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How to create change one behavior at a time.

How to be Authentically Authentic

Today’s audiences expect authenticity.

Now more than ever, Americans are exposed to more marketing messages, more often, than in past decades. Our digital-centric environment has created greater opportunities for marketers to reach audiences on a mass scale, which has, in turn, created a more seasoned audience base.

Being hit by constant marketing messages with better and better customization means target audiences can see right through something that misses the mark – and aren't afraid to speak out when they do.

At the head of this trend is the millennial generation. A 2014 survey by the McCarthy Group shows that millennials rank the trustworthiness of advertising and sales at 2.2 on a scale of one to five, and 84% of millennials say they don’t like advertising.

That doesn’t mean millennials dislike brands – in fact, some studies show they are the most brand loyal generation ever, with just over half saying they are extremely loyal or quite loyal to their favorite brands.. What they dislike is being marketed to.

So how do you reach today’s audiences without coming across like that’s precisely what you’re doing?

The key is authenticity – keeping it real.

During our 2016 election year campaign for the U.S. Department of Defense’s Federal Voting Assistance Program, which helps deployed military members and overseas citizens vote absentee, we were able to do just that by developing content within the confines of another brand, and outside of our own.


buzzfeed absentee voting article federal voting assistance program


Our sponsored post on Buzzfeed allowed the buttoned-up FVAP brand to step out of its comfort zone and reach first-time voters by communicating in a more “down to earth” style that resonated with our target audience of 18- to 24-year-olds.

Authenticity can also play a key role in building community engagement around geographically targeted behavior change campaigns. The key? Skip the celebrity shots and sound bites, and focus on real people.

This concept also applies to other target audiences. As part of the community-wide HoCo Unsweetened campaign in Howard County, Md., for example, our Real People videos leveraged local community influencers -- a coach, an educator, a pastor and a pediatrician – to showcase an emerging norm that caring for children includes not serving sugar-sweetened beverages.


healthy central florida facebook post


And as part of a digital campaign to encourage Central Florida residents to get out and get active, our Move60 outreach for Healthy Central Florida used photos of real people, which garnered much higher engagement online than slick pics of athletes in Spandex.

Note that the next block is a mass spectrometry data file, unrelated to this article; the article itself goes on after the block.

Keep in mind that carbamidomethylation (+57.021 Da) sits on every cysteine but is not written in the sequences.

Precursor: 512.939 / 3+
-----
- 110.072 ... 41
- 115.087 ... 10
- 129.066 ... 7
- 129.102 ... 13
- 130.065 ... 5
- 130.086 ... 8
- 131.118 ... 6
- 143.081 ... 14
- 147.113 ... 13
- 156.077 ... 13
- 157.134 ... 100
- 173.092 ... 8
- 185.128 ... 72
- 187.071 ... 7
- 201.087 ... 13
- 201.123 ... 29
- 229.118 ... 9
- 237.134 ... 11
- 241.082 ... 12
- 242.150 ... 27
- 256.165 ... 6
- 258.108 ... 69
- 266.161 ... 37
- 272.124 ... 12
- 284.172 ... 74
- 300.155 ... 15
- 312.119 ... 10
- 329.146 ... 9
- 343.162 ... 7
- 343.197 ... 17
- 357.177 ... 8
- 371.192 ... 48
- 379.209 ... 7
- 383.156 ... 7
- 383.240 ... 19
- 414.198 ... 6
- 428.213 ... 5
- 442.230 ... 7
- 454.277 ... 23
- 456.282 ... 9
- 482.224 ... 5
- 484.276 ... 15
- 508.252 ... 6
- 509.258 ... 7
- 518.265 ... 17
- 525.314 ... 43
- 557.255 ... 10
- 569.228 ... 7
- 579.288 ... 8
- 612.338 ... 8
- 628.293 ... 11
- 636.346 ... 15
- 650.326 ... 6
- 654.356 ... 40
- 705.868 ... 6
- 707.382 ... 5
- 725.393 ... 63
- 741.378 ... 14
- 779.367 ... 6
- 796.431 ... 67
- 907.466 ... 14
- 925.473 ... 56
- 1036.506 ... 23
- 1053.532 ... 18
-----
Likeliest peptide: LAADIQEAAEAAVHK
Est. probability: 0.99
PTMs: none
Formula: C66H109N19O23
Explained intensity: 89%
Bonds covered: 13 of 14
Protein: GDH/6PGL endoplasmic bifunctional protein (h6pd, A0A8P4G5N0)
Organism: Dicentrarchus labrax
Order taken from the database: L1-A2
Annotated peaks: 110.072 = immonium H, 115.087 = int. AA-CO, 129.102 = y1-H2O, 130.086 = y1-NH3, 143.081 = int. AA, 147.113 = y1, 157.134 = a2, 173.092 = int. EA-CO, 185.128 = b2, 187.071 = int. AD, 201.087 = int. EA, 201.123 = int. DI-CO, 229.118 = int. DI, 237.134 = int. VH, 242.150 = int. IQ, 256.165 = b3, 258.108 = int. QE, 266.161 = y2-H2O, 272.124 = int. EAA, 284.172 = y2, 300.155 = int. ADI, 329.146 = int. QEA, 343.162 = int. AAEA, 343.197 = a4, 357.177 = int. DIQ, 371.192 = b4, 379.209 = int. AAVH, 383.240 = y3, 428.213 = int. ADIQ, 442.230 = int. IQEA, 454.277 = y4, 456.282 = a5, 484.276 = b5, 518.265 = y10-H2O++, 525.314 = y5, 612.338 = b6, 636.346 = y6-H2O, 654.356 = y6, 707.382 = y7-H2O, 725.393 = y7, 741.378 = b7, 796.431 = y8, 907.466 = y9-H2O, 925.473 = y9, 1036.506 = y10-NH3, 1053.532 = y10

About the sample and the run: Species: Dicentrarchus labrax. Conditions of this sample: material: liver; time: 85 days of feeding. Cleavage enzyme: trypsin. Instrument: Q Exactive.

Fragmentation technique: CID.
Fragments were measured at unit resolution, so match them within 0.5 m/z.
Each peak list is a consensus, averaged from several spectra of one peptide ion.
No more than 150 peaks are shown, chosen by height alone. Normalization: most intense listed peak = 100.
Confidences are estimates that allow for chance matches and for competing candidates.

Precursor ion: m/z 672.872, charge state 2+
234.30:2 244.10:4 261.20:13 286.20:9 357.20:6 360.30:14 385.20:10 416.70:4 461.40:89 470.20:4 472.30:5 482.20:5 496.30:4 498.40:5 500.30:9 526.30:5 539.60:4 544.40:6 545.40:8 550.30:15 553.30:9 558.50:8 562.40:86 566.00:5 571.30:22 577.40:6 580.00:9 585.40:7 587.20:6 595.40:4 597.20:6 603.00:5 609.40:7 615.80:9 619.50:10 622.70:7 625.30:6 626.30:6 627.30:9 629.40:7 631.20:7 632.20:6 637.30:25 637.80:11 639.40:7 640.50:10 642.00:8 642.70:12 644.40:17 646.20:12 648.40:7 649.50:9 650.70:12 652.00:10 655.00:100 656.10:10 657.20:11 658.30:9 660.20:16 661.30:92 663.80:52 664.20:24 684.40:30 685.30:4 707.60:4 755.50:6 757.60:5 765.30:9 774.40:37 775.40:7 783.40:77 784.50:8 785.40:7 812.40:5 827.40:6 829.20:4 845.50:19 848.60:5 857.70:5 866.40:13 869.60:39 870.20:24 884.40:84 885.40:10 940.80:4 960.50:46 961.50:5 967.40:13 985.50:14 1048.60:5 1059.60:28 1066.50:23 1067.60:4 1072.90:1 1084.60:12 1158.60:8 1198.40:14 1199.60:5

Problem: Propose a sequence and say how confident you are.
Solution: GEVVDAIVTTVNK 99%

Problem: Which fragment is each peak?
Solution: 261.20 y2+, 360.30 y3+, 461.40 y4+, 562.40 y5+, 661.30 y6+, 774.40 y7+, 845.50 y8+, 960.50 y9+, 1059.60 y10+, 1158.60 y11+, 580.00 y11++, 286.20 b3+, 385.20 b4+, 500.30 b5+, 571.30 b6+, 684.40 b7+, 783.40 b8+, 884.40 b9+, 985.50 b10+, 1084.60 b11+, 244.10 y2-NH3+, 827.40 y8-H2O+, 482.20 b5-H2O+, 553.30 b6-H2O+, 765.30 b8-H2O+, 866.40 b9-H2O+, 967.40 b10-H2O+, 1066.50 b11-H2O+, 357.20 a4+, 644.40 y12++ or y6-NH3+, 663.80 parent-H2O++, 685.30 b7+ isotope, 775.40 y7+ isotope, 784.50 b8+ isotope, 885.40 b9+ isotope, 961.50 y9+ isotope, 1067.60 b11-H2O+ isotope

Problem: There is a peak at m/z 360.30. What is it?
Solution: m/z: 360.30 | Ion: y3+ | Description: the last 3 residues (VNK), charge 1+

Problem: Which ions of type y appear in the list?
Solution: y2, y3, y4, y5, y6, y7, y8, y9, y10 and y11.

healthy central florida facebook comments


This approach, as opposed to using paid actors or stock photos, elicits a sense of trust and relatability among target audiences, while also driving organic engagement as viewers recognize community members or feel compelled to share with others.

While real, recognizable people work well for community-based campaigns, that’s not to say that paid actors can’t convey authenticity with the right techniques.


relateable actor


While working on a anti-obesity campaign for the Florida Department of Health in Pinellas County, for example, we made sure our “star” was a persona that our target audience could relate to.

We used a similar approach with the Mighty Mouth campaign we created for the Washington Dental Service Foundation to increase how much state residents valued oral health as part of overall health. Again, we used an actor – this time, an older guy in a tutu we dubbed Lou the Tooth Fairy.


Lou the Tooth Fairy


How, you might ask, is a middle-aged guy wearing fairy wings “real”? While we clearly did not expect people to believe that Lou himself was authentic, the feelings he evoked in the other actors (and by proxy, the viewer) clearly are. Our supporting actors, also cast to look like ordinary people, embrace the awkward silences and sidelong looks that any normal person would have if approached by a man in a tutu giving them the money they saved through preventative dental care.

So how do you know when something will resonate as authentic and when it will tick off the audience you are trying so hard to reach?

As a millennial myself, I often find it quite funny how widely older adults can miss the mark when marketing to young adults.

So how can you authentically be authentic? The answer is the same as with nearly every behavior change marketing effort: ask your target audience.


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